Two months ago Horse Haven of Tennessee received a call about three thin horses that needed rescued. They responded, unaware that the horses would be underweight by nearly 700 pounds.
“These guys, this score, is probably once in a lifetime,” said Jocelyn Smith.
Smith, the equine manager at Horse Haven, said the equine rescue usually gets cases of thin horses that need to be rehabilitated. However, horses in the condition Chip and Dale are in are rare.
“We often see horses that are thin,” said Smith. “Just a couple of weeks ago we ended up with one that’s probably a score of two out of nine. That low we see maybe once a year on average.”
On Sept. 13, Horse Haven was alerted to three Arabian horses on a Cleveland quarantine lot. The three horses – a gray mare, a bay mare and a sorrel gelding – stood abandoned in the lot.
Upon arriving at the quarantine lot, Horse Haven assessed the horses’ situation, making sure they would be stable enough to be transported to the UT College of Veterinary Medicine.
The gray mare was unable to be transported. She was so emaciated that she could not stand up.
“Just before arrival, Horse Haven learned the gray mare had nothing left to give. Too weak to stand, she had laid down and would not stand again,” according to the rescue’s website.
The two surviving horses were taken to UTCVM, beginning their road to recovery.
Both horses scored a one on the Henneke body condition score, a universal nine-point system used to determine a horse’s body weight. SmartPak Equine’s website offers an example of this scoring, explaining that a one is “Extremely emaciated. Spinous processes, ribs, tailhead, and tuber coxae and ischia (hip) projecting prominently. Bone structure of withers, shoulders and neck easily noticeable. No fatty tissue can be felt.”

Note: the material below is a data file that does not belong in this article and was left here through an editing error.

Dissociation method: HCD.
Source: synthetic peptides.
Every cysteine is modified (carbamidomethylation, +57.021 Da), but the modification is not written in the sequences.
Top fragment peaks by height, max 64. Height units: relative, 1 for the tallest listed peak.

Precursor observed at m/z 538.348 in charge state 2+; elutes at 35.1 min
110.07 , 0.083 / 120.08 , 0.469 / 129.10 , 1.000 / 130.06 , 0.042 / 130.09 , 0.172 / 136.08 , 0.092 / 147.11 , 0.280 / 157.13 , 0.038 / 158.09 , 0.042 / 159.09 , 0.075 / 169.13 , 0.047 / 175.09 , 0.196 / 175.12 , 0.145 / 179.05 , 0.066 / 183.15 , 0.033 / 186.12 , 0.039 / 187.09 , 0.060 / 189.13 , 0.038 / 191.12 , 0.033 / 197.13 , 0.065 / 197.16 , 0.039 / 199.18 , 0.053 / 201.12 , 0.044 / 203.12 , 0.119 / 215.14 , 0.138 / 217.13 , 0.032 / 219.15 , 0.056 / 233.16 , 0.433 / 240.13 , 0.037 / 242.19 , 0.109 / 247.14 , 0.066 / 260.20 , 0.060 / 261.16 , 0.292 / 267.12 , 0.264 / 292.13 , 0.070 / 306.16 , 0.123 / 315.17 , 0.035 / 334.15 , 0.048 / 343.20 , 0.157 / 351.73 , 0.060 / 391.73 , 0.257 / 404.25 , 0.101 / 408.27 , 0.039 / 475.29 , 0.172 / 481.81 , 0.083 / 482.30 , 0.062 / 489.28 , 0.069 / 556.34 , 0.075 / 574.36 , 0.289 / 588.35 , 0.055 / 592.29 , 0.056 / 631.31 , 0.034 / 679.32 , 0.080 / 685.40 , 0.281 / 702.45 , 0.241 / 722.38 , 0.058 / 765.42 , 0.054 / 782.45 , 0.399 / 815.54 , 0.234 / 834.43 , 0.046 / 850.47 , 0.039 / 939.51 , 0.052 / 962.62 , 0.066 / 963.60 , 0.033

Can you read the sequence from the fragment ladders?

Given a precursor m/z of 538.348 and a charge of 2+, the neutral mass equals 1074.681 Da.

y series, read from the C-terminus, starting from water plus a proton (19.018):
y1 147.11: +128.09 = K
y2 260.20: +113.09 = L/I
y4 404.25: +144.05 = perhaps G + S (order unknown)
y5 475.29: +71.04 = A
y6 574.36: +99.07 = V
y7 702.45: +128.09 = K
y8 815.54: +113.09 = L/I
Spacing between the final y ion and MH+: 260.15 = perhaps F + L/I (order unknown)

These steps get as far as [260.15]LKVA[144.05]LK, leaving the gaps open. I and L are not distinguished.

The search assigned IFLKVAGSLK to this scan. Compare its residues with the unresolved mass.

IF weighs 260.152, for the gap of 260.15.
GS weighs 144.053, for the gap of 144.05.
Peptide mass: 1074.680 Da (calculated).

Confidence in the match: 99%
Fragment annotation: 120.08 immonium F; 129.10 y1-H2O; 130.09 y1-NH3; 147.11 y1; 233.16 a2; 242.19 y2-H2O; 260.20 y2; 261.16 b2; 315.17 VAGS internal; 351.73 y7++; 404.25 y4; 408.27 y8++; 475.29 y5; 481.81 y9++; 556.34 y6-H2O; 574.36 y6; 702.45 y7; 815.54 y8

A normal, healthy horse would score between a five to a seven.
Chip, the sorrel gelding, weighed about 370 pounds. Dale, the bay mare, weighed about 350 pounds. A healthy weight for a horse their size and breed would be around 1,000 pounds.
On Oct. 4, both horses were cleared to be taken out of isolation, allowing them to share a stall at UTCVM.
The two horses have spent most of the month since their rescue fighting infections. Chip had also suffered an injury about two weeks prior to being rescued.
“Chip had a severe fracture to his jaw,” explained Smith. “It was an impact, and the fracture actually ran the entire length of his jaw.”
He has spent more time at UTCVM than the bay mare, Dale.
“He did go down – he actually laid down – and did not have the body mass to lift himself back up,” said Smith. “That was a couple of days before they were scheduled to come home, so he stayed to fight a little more infection and to get stronger.”
Dale was cleared to go to Horse Haven’s facility on Oct. 15 but returned to UTCVM on Oct. 20 due to complications.
“Dale actually came home with us for about a week, but unfortunately she came back Saturday after she went down,” Smith said. “Before Saturday, when she laid down, it had probably been in excess of thirty days since she had been off her feet.”
Although horses can nap standing up, the only restful sleep they get is when they lie down. For a healthy horse, getting up is not an issue. For Chip and Dale, however, the process of getting up is extremely difficult, as they lack the required strength to pull themselves up.
Both horses are expected to make a slow but successful recovery.
“We anticipate that it will take these guys anywhere from about ten to twelve months to be comfortable enough for us to say it’s ok,” said Smith.
Horse Haven rescues horses from across the Tennessee area, saving horses from abuse and neglect. Some cases are called-in by worried neighbors, others are called in by authorities.
If you suspect a case of equine abuse or neglect, Horse Haven asks that you contact animal control by calling 911.
Chip and Dale’s story will continue on Horse Haven’s blog as they continue their process of recovery.